6. What makes a team successful? Talent, skill and the ability to produce that on a consistent basis are clearly important ingredients. But other vital components to the mix are that of harmony, trust, respect and relationship building. All of those attributes, and others, help make a successful environment at a football club. Vancouver Whitecaps head coach Carl Robinson is a firm believer that how you handle your players off the pitch contributes massively to how they perform on it. "It's an absolute must in the game, in modern day football," is how Robinson views the importance of building personal relationships with his squad. "90% of the job is the man management side of it. Coaching is just a small percentage of getting the best out of the players. "It's important that I spend a lot of time individually with my players individually as well as collectively to tell them what they're good at, what they need to improve on. Although he plays down his own influence in it all, the much lauded harmonious locker room atmosphere starts at the top and Robinson's approach to player management kicks it all off. He's relaxed, but tough when he needs to be, and he places high importance on one-to-one relationship building with all of his squad. The now departed Andy O'Brien probably summed it up best. "He's got a nice balance between disciplining us and putting an arm round us," the veteran defender said of Robinson's management style. "He's got the relationship, not only with the younger players but also with the older players, and the ability to do that is a big thing. Man management is a massive part of the game and it's something that he possesses a lot of." Football is a game played as much in the mind as it is on the pitch at times. The mental strength needed by both players and management to succeed should never be underestimated. Players have to be mentally tough to get them through the goalscoring droughts, the dips in form, the times they ride the pine on the bench and the abuse they'll get from fans and pundits alike. Managers are no different. If you're not mentally strong, the insecure world of football management is not the career path you should likely have chosen to follow. That's why Robinson sees a two way flow of trust and belief between himself and his players to be crucial to the Whitecaps success. "They know I've got their back through thick and thin," Robinson said. "It's important that when I see some players sticking up for me, as well, that I know that they've got my back. It's part of a successful team. You need to have that within the club, within the organisation and that's slowly building here." It may have been slowly building in Robinson's eyes last summer, but by the end of the season is was very evident to anyone that spent even a modicum of their time around the team at training or on a matchday. Goalkeeper David Ousted puts a lot of the good relationship the players have with their coach down to that trust and belief shown in them. "That's huge," Ousted said of the trust instilled in himself and others by Robinson. "Feeling that the manager trusts you and will put some responsibility on your shoulders just makes you want to grow as a player and develop as well, so that's a big thing." Ousted may be an experienced player but it's still always good to have that feeling from your manager, and the same is even more true for the younger players and the rookies. Erik Hurtado was one of the young players that Robinson kept faith in last season and it paid off in spurts on the pitch, but in a lot more ways going forward off it. "It means the world to me to get that chance [from him]," Hurtado said. "A lot of the time coaches don't want to put their faith in the younger players and then let them get experience. His motto is if you're good enough, you're going to play and if you deserve to play you're going to play. That's a great attitude to have as a coach." It all makes for a happy dressing room. Well on the whole. You can't legislate for having a player with a perpetual pout like Omar Salgado. With the South American influence heavily cited as part of the great atmosphere at the club last season, there were some concerns when a couple of those players moved on in the offseason. Add in the influence a much loved player like O'Brien had on all the players, and eyes were on how quickly that harmonious locker room environment would take to resurface this season. Would the fun, belief and trust still be prevalent with the new mix of players brought in? The answer was quick in coming in day one of preseason training camp. The same spirit appears to still be in abundance and the upbeat, and at times downright jokey, nature of the entire squad is infectious. Whether it's new addition Pa Modou Kah nicking a camera and filming his teammates or veteran Jordan Harvey having a Gatorade shower on his birthday, this is a squad that clearly gets along and that can go a long way in terms of results on the pitch. Some may dismiss just how much of an impact a good dressing room can have to on field results, but Robinson's not one of those people. "The players believing they've got your trust, believing that they've got your belief and if they have, I think they'll run that extra yard, make that extra tackle and know they'll hurt themselves, in a good way." And it needs to be like that. After last year's highs, the pressure is on Robinson and the Whitecaps to take another step forward. The Western Conference has got even tougher, there's been strong, big name signings made around the league and the 'Caps now have additional games in their first ever CONCACAF Champions League campaign. The Whitecaps haven't gone for the big name or the big money signings. It's still a very young squad. More than ever, a close knit unit is required to continue all that Robinson and the club achieved last season. And Robinson's relationship building with his players will continue to have an important part to play in it all, especially as there will be the prospect of more unhappy players in the squad looking to get more MLS minutes than might be getting afforded to them. That will test Robinson's man management and the dressing room harmony more than ever this season. When Robinson's contract extension was announced a few weeks back, you'd have been hard pressed to find to find any detractors both outwith and within the club of the job the Welshman has done in his first year as a head coach. The players have bought into what he is trying to do at the Whitecaps and so have the fans and much of the media. It's refreshing, and somewhat unusual, to find these days. The pressure now comes in abundance in his second year in charge. To his players, he's seen as approachable, honest, and perhaps most importantly, fair. "I think he's easy to talk to," is goalkeeper Ousted's view. "He's passionate about things. He listens to the players as to what their needs are. He's played himself so he knows the little twerks and things that people can have. I think he's good at making everybody feel that they're part of the team. A player who has had his fair share of managers over his footballing career so far is Nigel Reo-Coker, but the now departed Whitecap echoed Ousted's thoughts. "His door's always open for your ideas and if you have any issues," Reo-Coker felt. "He's more than just a manager. He's got a personal touch to him where he does genuinely care about his players. He's wanting to speak to his players if he has any issues off the field and he's willing to help you in any way he can." And if anyone knows how Robinson handles players off the field issues, it would have been Reo-Coker. It's interesting to note that the bond Robinson develops with his players does appear to carry on once they are no longer under his management. Robbo and Reo-Coker kept in regular contact after the 'Caps coach traded the Englishman to Chivas USA. Robinson still hears regularly from Camilo and has previously told us that he hears from his good friend Kenny Miller almost every day since he moved back to Scotland. There has to be a line of course and it's one each of the management team are aware of and will speak about. They have to be the boss. They're not there to be every players friend and confidant. That said, Robinson does come across as more than just a coach to his players. There does appear to be an obvious friendship connection with Robinson and the players in his squad. "I think there is," Ousted continued. "Carl feels that he's a big part of the team and he is and I feel that the guys in here respect him a lot." What should be remembered in all of this is that last year was Robinson's first year as a head coach. He's the first to admit he made mistakes and needs to improve himself as a manager, never mind simply improving his squad. Coaching qualifications are all well and good but putting them into practice is not always so easy. For Robinson, his management style has helped to be shaped by some of the experiences he shared himself as a player, and there's one manager he had in particular who has played a key part in that. "Mick McCarthy," Robinson stated. "He was my manager at Sunderland. He wore his heart on his sleeve. He always said he wasn't the most talented player, but he'd go to war with you. If you wanted a fight in the trenches he'd be one that would be right behind you. That stood out to me as a young player at Sunderland and I've always remembered that. "That's what I want to try and instil here. I'll go to war for these boys as long as they give me their unbelievable effort, which they have done. Hard work, concentration and I'll back them to the hilt every day." Can that attitude and the squad of 2015 take Robinson and the Whitecaps to the next level they need to get to? We'll soon see. It takes more than money and big name to build a winning team and Vancouver have that other part in abundance right now under Carl Robinson's tutelage.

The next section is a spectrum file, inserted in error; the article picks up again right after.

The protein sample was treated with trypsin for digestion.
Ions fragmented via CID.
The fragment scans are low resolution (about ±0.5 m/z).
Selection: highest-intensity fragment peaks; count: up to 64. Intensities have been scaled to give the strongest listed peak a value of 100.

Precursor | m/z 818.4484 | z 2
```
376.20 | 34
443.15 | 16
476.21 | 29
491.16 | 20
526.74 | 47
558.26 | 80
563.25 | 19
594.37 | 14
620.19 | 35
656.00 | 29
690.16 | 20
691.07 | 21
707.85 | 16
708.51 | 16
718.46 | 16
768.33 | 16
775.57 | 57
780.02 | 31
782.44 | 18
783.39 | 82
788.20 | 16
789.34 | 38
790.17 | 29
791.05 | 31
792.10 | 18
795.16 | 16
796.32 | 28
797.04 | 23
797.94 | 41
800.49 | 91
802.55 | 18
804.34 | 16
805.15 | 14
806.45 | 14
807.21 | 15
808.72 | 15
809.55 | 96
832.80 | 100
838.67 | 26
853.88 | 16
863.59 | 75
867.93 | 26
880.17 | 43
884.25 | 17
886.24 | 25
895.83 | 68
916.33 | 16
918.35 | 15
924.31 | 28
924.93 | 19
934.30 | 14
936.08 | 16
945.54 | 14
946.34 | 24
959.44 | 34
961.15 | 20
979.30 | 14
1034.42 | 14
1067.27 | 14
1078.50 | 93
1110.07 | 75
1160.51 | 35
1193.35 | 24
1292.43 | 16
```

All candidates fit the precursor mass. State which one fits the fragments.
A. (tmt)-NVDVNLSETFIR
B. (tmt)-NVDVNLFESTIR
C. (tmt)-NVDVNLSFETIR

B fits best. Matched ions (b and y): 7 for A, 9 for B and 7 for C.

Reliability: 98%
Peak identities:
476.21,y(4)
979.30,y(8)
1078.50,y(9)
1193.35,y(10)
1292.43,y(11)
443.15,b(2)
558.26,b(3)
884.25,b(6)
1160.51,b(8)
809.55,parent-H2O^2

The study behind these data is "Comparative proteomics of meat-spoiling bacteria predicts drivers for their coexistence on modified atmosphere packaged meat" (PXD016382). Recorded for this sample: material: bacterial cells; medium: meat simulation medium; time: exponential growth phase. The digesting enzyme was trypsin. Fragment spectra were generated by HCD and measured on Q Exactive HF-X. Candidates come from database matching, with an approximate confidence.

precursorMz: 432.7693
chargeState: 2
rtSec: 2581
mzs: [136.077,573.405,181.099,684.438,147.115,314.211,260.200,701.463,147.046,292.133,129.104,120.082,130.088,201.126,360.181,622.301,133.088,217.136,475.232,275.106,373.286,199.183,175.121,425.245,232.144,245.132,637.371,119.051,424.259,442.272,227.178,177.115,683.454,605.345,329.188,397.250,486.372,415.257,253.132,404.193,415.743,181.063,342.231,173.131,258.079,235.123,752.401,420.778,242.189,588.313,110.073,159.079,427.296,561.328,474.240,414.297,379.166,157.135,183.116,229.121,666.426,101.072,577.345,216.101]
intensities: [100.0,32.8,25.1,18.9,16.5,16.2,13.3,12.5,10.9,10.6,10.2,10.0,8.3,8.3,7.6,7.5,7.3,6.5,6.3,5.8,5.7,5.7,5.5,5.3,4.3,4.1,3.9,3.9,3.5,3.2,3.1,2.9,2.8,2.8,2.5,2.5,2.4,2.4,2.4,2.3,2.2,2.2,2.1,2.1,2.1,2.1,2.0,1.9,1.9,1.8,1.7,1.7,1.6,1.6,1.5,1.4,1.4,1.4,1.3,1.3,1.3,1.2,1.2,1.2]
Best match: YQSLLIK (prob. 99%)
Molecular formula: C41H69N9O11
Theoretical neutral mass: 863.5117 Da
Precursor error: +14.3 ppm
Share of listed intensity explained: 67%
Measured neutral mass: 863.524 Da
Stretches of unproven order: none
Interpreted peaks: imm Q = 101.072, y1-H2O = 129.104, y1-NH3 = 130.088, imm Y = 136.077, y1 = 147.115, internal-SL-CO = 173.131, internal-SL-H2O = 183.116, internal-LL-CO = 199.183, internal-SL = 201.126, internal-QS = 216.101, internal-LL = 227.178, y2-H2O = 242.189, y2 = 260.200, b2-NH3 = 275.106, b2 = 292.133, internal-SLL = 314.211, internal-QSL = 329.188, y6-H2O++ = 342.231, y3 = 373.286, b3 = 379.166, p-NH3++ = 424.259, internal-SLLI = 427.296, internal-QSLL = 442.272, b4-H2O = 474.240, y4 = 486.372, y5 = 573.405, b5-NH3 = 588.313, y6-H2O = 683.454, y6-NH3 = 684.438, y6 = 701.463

7. Carl Robinson has already indicated that the Honduran will get the start for Waston, ahead of other choices Christian Dean and Carlyle Mitchell. It's a bit of a downgrade on Waston in terms of aerial presence, but then who wouldn't be?! Leveron though bring a calm, steady and usually reliable mindset to the backline. Just what the Caps could be needing in what could be a night of hot heads in Northern California. "He's ready, he's fine," Robinson said of Leveron's return to the team. "Johnny lost his place, not because he was playing poorly but because he went away with the national team, so sometimes you get penalised for being a top quality player unfortunately. "He was playing probably as well as he's played in the last two years. Unfortunately he picked up an injury, he's come back and Andy and Kendall have done great. "Kendall being suspended is a big loss for us. Johnny is a different kind of player but I've got no worries about him stepping in. He'll be confident as always, he'll defend right and hopefully he can fit in with the team we're going to pick." There is no doubting that Vancouver will miss Waston's presence, as I covered over on MLSsoccer.com earlier in the week, but having an international player like Leveron at your disposal to replace him, is a nice luxury for Robinson to have at this key stage of the season. It may not feel like it, but Leveron has made only three fewer appearances (15 in total) for the Whitecaps this season than he did last year. Robinson had been keen to keep as settled a side as possible down the stretch. Sometimes his hand is forced, but having that settled backline the last couple of games has been important. Leveron now has to come in, readjust and settle back into the swing of things pretty quickly, with a lot on the line. The man that will be directly behind him, goalkeeper David Ousted, is unconcerned about the enforced change. "The continuity's nice and you get to learn the people in there," Ousted admitted. "But Johnny's a good player and Johnny's shown before that he can go in and fill that spot. Like I said last week with Seba out, where's there's people out, others need to step up and Johnny has to step up now and we know he can do that." His centre half partner Andy O'Brien has been getting used to partner swapping these past two seasons, but O'Brien and Leveron have played multiple games together now and know each other's game inside out. "I played with Johnny before so hopefully we can get back in the groove we had prior to Kendall coming in," O'Brien told reporters at training. "That's what we've done well in recent weeks, the relationships across the whole team. Not only in the 11 that have started but the whole 18 squad and the guys that are not involved. They may have played together before, but defenders get a familiarity built up with each other. How they're going to play and move and pass. O'Brien has had that with Waston over the last eight games, so what kind of extra challenge does having to adjust to a new partner pose for the veteran? "It is different," O'Brien admitted to AFTN. "They're very different players in terms of their style. As I've said before, it sometimes isn't who you're playing with but who you're playing against and what do you need to do to counteract what they're doing. "I think there's a real team ethic that even if you're marking but you can intercept the ball, don't think you're happy enough just doing your job. Guys are filling in and there's been times where I've been playing a little bit higher than I normally would do, but guys are filling in. Whether it be a full back or whether it be Rusty, and likewise if strikers drop short the pocket in front of us is getting well protected in terms of the defensive screening. "Sometimes you have to do other people's jobs and I think a lot of the guys are doing that and when they are doing that, other lads are filling in, so it's working well." Exactly how much the Caps will be tested by the Quakes tonight is the unknown commodity. San Jose are a bit of a shambles of a team at the moment. A 13 game winless streak, two goals in their last four games, they've just sacked their manager and looked woefully out of form the last couple of matches. Can they find the scoresheet no matter who is playing in the defence? Can the Caps? 0-0 would do the job! There's always a danger going in to a game like this that last weeks heroics against Seattle could lead to a flatter performance against a weaker team. We have seen it all season from Vancouver. Having the pressure of knowing that they have to come away with at least a point is another factor as well. Robinson knows the pitfalls and admits to a little apprehension. "For me, this is a more difficult game than against Seattle away," Robinson told reporters. "At Seattle, no-one expects anything from us, obviously everybody expects us to go there [to San Jose] and get a result. But all the information we're getting out of San Jose is that they've nothing to lose. They're fighting for contracts those players. Dominic's going to be going in for next season, so they're going to be wanting to prove a point to him." The Whitecaps themselves would no doubt settle for a point tonight. But if they can get all three, then next week is set to be a barnstorming season finale. To get there, the defence will likely be the key. So keep calm and Leveron.